It is easy to observe that some people are happier than others. But trying to explain why people differ in their happiness is quite a different story. Is our happiness the result of how well things are going for us or does it simply reflect our personality? Of course, the discussion on the exact roles of nature (gene) versus nurture (experience) is not new at all. When it comes to how we feel, however, most of us may think that our happiness must be more strongly influenced by situational factors than our genes. But could it be that some people are happier than others simply because they inherited genes that make them generally feel better regardless of whether they had a good or a bad day? In other words, could being lucky in the genetic lottery be more important for our happiness than whether we get to travel to exotic places or enjoy the company of loving friends? Fortunately, we are now able to consider this age-old debate from a scientific rather than a merely philosophical perspective. So what does science tell us about the origins of individual differences in happiness?
Much of classic research on the role of genes is based on twin studies. Rather than looking at actual molecular differences in the DNA, these studies compare similarities between identical and fraternal twins. Given that identical twin siblings are genetically more similar to each other than fraternal twins, it is possible to statistically estimate how much of the differences between people can be explained by heritable (i.e. genetic) versus environmental factors.
The first twin study that focused on people’s positive feelings reported a genetic contribution of about 40%, which means that 40% of the differences in positive emotionality between people is explained by heritable factors (i.e. differences in the degree of relatedness between people). Recently all available twin studies on happiness have been combined into one single study. The results support the original finding that on average about 40% of the differences in happiness between people is explained by genetic factors while the remaining 60% are accounted for by the environment. However, while twin studies indicate how much of the difference in happiness is explained by genetic factors, they don’t inform us about the specific genes that are involved.
Due to twin study findings, we have known for many years that happiness has a significant genetic component, but it is only recently that technological progress enabled scientists to investigate happiness on the molecular level. Many of these new studies apply a genome-wide approach. This usually includes the measurement of up to several millions of genetic differences across the whole genome. This vast molecular data can then be used to estimate the average total genetic contribution to a specific trait. When applied to well-being, it has been found that 12-18% of differences in well-being between unrelated people is explained by the combined effect of more than 500,000 common genetic variants. The identification of the specific gene variants that make up this genetic component requires very large samples which have not been available until very recently.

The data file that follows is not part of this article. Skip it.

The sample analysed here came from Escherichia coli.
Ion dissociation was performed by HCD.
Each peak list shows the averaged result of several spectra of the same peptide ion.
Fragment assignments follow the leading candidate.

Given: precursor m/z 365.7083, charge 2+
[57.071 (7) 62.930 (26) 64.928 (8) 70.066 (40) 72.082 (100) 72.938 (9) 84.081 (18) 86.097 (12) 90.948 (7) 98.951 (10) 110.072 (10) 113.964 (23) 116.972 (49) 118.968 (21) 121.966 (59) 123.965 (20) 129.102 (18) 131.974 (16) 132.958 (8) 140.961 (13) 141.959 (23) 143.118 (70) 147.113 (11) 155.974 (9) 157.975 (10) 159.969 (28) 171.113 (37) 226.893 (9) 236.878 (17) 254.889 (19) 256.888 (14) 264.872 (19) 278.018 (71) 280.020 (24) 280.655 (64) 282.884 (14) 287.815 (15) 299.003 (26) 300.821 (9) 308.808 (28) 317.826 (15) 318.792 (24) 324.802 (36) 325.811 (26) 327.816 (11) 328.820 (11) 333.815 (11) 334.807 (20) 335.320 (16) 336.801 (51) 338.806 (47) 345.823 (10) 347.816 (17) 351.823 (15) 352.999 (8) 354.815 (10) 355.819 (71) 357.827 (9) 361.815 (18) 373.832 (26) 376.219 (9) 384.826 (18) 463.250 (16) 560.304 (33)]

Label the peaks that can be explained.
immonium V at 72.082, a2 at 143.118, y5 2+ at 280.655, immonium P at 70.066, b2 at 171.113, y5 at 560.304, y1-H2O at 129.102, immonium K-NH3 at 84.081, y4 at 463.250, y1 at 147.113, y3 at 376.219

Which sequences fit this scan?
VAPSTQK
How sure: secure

Earlier this year, the hitherto largest study on the genetics of happiness has been conducted with a sample of almost 300,000 people. The study was successful in identifying three different genetic variants, two in chromosome 5 and one in chromosome 20. However, these happiness-related gene variants explained less than 1% of happiness differences between people. This is a lot less than the 40% twin studies suggested. How can we explain this difference? Besides a range of methodological and technical reasons, the conflicting results between twin and molecular studies suggest that although happiness has a genetic component, it is made up of many gene variants with very small effects on happiness. In other words, there is no “happiness gene” but many thousands of gene variants that contribute to observed stable differences in happiness. The individual contribution of these variants is so small that it is extremely difficult to measure.
In other words, could being lucky in the genetic lottery be more important for our happiness than whether we get to travel to exotic places or enjoy the company of loving friends?
It is important to clarify that genes and experiences are intertwined in complex ways. For example, our genes make certain experiences more likely and experience, on the other hand, can influence the function of our genes through epigenetic mechanisms. Recent studies also suggest that our genes may influence how strongly we respond to the experiences we make. In other words, some people are characterised by a genetic sensitivity which makes them more likely to feel happy when they experience something positive compared to other people who are genetically less sensitive.
In conclusion, while experience is certainly important for our well-being, some of our happiness is indeed in our genes. However, there is no magic “happy gene” but rather thousands of gene variants, each making a tiny contribution to our happiness. Although the complex interplay between genes and experience is likely to play a central role for our happiness, this has not been investigated in great detail yet. More research is required to help us better understand the role genes play for our happiness.
Featured image credit: Joy of Life by ludi. CC0 public domain via Pixabay.